“It is a popular delusion that the government wastes vast amounts of money through inefficiency and sloth. Enormous effort and elaborate planning are required to waste this much money.”

                   –P.J. O’Rourke

In the movie Brewster’s Millions, a minor league baseball pitcher (Monty Brewster) finds out he has inherited $300 million as long as he can spend $30 million in 30 days. The money cannot all be gambled or donated. Monty has to spend the money and acquire no new assets, making him spend the money quickly and without much concern for future financial problems.

Much like Brewster’s money, though it would have to be called Brewster’s Billions, the federal government gave Oklahoma 1.9 billion in America Recovery Plan Act (ARPA) funds with some conditions in how it could be spent attached. The most severe limitation for the ARPA funds is they cannot help reduce taxes or make deposits into pension funds. There must also be plans to spend the funds by the end of 2024 or use them by year-end 2026.

If Oklahoma violates these limitations, the federal government will request reimbursement. Like Brewster’s Millions, the ARPA funds are subject to a short time frame. Both the use and time limitations drastically alter how the state can use the ARPA funds. Removing these constraints would allow the money to be saved or used for other government demands.

The parameters for the ARPA funds have been altered slightly in the last few weeks. According to a ruling by a federal judge, the funds can now be used for tax reduction. Unfortunately, these funds still cannot be used to pay down pensions. This ruling has no impact on Oklahoma already lowering the state personal income tax from 5% to 4.75% and the corporate income tax from 6% to 4%; the state used surplus revenue to fund these tax reductions. With a clear ruling on tax reduction limitations, it allows for planning in the future, as something that could be acceptable use one year could change in the next.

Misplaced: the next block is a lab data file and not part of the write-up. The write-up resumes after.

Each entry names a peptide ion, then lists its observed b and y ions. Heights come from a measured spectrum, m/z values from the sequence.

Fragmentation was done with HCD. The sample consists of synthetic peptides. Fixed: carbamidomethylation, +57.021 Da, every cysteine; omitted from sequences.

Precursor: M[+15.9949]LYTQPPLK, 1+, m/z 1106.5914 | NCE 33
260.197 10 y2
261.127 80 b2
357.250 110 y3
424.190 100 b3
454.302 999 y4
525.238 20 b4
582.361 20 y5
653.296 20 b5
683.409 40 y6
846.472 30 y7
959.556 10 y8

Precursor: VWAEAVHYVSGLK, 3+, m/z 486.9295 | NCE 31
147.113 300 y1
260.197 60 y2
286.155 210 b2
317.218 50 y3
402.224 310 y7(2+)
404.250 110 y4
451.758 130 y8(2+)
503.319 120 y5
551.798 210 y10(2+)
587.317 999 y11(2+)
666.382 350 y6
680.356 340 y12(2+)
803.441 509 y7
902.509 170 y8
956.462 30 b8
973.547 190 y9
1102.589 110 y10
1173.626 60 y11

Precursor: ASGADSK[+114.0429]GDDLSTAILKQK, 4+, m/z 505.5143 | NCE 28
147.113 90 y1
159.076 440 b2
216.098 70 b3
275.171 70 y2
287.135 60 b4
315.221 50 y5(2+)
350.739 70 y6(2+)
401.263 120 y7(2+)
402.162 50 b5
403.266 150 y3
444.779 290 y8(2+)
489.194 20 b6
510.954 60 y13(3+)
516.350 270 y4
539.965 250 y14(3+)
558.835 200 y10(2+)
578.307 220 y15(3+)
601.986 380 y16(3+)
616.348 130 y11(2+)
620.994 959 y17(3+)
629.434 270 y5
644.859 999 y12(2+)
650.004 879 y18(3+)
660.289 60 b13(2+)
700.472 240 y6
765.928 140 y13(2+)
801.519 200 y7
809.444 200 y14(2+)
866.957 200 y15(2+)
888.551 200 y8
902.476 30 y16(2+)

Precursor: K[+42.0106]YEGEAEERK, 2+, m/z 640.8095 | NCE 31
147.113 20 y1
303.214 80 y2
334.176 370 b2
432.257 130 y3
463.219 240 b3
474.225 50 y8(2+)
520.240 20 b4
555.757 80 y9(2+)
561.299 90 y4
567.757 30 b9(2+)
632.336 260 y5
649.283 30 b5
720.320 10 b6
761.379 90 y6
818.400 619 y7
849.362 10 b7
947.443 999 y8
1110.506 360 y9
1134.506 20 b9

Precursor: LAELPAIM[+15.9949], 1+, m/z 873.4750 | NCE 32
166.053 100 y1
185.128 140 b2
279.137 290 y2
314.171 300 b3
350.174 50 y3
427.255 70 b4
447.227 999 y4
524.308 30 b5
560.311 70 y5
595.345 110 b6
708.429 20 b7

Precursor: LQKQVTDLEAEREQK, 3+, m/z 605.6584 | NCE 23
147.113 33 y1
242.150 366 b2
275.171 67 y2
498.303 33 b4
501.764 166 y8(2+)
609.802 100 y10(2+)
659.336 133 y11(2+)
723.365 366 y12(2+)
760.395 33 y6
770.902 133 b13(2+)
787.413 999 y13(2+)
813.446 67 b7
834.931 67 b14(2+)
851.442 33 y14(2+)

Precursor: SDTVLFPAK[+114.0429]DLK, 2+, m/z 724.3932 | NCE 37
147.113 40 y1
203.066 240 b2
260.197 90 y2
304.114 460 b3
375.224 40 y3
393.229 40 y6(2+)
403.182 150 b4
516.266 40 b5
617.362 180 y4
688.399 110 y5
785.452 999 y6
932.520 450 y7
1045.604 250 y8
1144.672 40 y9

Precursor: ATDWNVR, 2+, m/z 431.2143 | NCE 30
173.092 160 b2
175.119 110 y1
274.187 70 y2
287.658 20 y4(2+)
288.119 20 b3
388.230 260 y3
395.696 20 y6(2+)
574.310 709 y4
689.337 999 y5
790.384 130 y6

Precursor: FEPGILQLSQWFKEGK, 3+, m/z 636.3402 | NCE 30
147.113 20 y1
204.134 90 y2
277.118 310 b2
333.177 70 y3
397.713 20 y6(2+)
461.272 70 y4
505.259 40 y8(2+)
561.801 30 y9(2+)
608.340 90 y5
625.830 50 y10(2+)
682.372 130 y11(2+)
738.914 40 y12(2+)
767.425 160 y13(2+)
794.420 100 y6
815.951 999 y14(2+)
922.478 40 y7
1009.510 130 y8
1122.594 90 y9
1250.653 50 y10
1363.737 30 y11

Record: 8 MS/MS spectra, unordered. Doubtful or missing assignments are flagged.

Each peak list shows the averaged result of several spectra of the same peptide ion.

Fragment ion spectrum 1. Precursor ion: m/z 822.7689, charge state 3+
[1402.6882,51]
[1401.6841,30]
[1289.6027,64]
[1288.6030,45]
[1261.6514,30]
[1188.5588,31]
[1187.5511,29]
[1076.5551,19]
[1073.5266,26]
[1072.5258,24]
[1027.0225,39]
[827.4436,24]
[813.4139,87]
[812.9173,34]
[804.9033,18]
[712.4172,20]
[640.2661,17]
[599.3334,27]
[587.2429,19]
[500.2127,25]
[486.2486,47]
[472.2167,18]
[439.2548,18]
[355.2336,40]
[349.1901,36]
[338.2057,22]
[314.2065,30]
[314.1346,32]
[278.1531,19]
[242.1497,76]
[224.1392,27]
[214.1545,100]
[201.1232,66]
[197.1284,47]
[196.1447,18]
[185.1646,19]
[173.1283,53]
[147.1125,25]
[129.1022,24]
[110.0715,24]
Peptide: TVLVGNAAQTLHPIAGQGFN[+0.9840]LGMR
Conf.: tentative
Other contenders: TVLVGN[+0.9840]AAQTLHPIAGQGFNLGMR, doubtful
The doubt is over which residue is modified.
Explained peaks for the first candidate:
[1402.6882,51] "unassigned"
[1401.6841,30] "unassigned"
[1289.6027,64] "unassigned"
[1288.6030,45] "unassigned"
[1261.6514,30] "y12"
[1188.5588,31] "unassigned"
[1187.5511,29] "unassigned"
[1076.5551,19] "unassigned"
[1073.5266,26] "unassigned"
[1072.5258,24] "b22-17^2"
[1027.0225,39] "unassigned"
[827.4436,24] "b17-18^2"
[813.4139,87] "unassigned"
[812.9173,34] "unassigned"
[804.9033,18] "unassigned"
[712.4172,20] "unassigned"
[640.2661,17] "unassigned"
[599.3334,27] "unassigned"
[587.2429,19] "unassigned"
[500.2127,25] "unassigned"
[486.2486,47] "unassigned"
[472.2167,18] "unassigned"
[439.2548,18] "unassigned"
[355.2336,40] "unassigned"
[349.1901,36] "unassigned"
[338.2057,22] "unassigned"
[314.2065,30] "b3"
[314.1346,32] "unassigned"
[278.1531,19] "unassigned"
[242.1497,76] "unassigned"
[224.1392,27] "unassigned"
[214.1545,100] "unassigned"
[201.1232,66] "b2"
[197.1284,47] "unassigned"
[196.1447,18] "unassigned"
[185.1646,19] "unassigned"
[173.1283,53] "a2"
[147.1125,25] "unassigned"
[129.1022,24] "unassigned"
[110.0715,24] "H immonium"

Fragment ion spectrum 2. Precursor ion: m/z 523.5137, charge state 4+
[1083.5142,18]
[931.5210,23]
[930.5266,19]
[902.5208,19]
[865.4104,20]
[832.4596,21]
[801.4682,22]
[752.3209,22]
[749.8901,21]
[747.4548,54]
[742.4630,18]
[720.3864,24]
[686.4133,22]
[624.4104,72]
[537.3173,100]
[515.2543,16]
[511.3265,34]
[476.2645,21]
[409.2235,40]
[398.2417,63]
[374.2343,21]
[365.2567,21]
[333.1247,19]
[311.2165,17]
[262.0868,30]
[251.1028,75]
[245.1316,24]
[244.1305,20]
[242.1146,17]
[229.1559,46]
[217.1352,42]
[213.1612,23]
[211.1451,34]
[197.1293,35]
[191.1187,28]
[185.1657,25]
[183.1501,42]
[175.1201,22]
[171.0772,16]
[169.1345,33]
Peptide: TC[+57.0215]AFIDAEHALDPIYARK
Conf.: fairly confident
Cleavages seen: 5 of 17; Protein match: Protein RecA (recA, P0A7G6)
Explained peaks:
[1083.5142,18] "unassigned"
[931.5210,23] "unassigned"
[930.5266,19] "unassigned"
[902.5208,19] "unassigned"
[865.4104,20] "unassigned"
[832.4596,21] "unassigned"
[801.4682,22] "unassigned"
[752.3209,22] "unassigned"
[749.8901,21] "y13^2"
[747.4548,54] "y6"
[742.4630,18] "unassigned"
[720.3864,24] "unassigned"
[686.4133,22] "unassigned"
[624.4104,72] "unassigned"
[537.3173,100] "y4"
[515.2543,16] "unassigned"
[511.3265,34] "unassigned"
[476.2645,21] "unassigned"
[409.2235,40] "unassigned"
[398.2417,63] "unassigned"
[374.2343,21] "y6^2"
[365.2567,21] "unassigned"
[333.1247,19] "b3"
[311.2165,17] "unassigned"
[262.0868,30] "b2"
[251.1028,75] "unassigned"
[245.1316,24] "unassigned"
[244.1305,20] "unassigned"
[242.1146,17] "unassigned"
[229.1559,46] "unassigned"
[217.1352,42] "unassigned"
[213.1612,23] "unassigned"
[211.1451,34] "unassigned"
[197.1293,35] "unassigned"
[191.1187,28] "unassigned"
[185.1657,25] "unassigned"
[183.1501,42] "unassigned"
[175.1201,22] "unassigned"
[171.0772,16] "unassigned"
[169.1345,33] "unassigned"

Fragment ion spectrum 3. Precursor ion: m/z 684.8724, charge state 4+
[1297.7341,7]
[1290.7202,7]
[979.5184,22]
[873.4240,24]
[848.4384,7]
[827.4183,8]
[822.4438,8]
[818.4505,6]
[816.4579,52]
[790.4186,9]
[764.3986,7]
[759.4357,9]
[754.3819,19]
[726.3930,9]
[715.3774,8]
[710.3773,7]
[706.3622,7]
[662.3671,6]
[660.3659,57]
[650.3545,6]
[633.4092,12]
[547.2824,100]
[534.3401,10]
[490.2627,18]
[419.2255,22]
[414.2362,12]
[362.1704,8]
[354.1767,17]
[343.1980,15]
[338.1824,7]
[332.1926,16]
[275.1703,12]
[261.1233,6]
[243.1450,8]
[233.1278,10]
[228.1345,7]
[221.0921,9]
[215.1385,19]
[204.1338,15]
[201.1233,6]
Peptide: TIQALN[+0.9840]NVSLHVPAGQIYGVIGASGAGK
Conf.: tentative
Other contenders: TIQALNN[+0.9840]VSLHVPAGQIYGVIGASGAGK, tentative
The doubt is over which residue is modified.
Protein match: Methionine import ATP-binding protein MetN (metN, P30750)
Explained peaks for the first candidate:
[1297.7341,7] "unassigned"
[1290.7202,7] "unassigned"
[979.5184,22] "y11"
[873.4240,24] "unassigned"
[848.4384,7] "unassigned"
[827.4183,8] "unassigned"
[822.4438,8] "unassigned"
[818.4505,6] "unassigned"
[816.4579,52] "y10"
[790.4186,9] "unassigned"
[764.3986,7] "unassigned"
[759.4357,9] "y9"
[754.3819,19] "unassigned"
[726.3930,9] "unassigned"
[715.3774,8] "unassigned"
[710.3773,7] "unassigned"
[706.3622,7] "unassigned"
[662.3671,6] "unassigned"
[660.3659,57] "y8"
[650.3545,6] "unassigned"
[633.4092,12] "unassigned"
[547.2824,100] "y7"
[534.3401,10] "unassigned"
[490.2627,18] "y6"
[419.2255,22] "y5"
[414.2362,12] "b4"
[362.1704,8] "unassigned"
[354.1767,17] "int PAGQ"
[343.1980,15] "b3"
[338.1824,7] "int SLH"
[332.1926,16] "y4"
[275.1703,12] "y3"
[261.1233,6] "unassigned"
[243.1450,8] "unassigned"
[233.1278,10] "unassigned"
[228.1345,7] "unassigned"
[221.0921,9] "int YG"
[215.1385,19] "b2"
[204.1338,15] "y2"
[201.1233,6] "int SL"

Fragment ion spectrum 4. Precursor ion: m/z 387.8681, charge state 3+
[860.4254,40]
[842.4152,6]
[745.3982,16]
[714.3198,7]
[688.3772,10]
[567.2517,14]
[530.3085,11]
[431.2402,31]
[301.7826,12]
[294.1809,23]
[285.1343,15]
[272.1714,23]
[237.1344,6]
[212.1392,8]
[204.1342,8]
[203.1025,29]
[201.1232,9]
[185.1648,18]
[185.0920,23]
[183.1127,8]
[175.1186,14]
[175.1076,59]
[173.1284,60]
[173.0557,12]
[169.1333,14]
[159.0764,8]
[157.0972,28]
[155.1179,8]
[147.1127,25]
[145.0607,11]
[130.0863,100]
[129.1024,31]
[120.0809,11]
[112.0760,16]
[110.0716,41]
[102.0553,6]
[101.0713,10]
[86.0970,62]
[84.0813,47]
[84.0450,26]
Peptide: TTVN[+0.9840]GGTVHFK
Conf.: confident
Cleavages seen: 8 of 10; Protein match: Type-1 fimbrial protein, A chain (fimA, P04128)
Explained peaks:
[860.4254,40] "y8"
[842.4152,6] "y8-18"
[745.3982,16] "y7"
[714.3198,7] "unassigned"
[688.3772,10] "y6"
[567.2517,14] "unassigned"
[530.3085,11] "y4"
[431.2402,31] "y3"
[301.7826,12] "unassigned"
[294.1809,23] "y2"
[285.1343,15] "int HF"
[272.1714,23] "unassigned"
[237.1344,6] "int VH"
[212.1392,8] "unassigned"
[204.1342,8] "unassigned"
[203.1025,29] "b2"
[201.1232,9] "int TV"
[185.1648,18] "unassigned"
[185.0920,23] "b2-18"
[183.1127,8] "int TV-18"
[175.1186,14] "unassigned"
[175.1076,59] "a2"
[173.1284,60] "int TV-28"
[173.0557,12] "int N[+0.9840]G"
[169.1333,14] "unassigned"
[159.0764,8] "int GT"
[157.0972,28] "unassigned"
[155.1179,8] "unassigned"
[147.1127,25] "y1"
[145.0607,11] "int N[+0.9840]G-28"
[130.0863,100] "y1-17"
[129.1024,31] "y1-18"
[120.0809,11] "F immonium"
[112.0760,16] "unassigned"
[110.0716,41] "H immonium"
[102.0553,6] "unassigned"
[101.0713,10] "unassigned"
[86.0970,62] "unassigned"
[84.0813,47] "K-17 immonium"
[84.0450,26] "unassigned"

The removal of ARPA tax reduction restriction is an improvement to the program though it still fails to address the many faults of increasing government spending to such a degree. Plans exist for the remaining funds to increase investment in innovation, state services, and infrastructure. 

The limited use for this money has already caused increasing prices. Because many states are trying to achieve the same goal, the means needed to achieve that goal are scarce. The scarcity of those goods will drive prices upward as demand increases. For example, one of the projects many states are starting is broadband expansion, which uses PVC pipe. Partly because of the increased demand, the price of PVC pipe has risen by over 50%.

Imagine the government created a program in the 1900s for everyone to have a car. The demand for cars would increase. With increased demand, the price would increase, as would scarcity. The program could very well have slowed the invention of the assembly line. Instead, it allowed everyone to purchase vehicles as such individual decisions made economic sense. Consumers were better off, with those most in need of a car paying the higher prices early. The staggering demand allowed car companies to invest and then produce at a lower cost. Also, this allowed for those who knew how to build cars to increase their knowledge. Cars became less expensive as production followed demand without government plans. The natural development of production makes it cheaper to produce. 

The ruling to allow ARPA funds to lower taxes is an improvement, but it is not enough. A large amount of government spending has distorted the market, discouraging entrepreneurship, and causing inflation. Brewster could have done a lot more with his millions had there not been strings attached. Maybe Oklahoma should ask him for some tips on how to spend money quickly.​

Jason Lawter is Fiscal Policy Fellow at 1889 Institute. He can be reached at [email protected].

The opinions expressed in this blog are those of the author, and do not necessarily reflect the official position of 1889 Institute.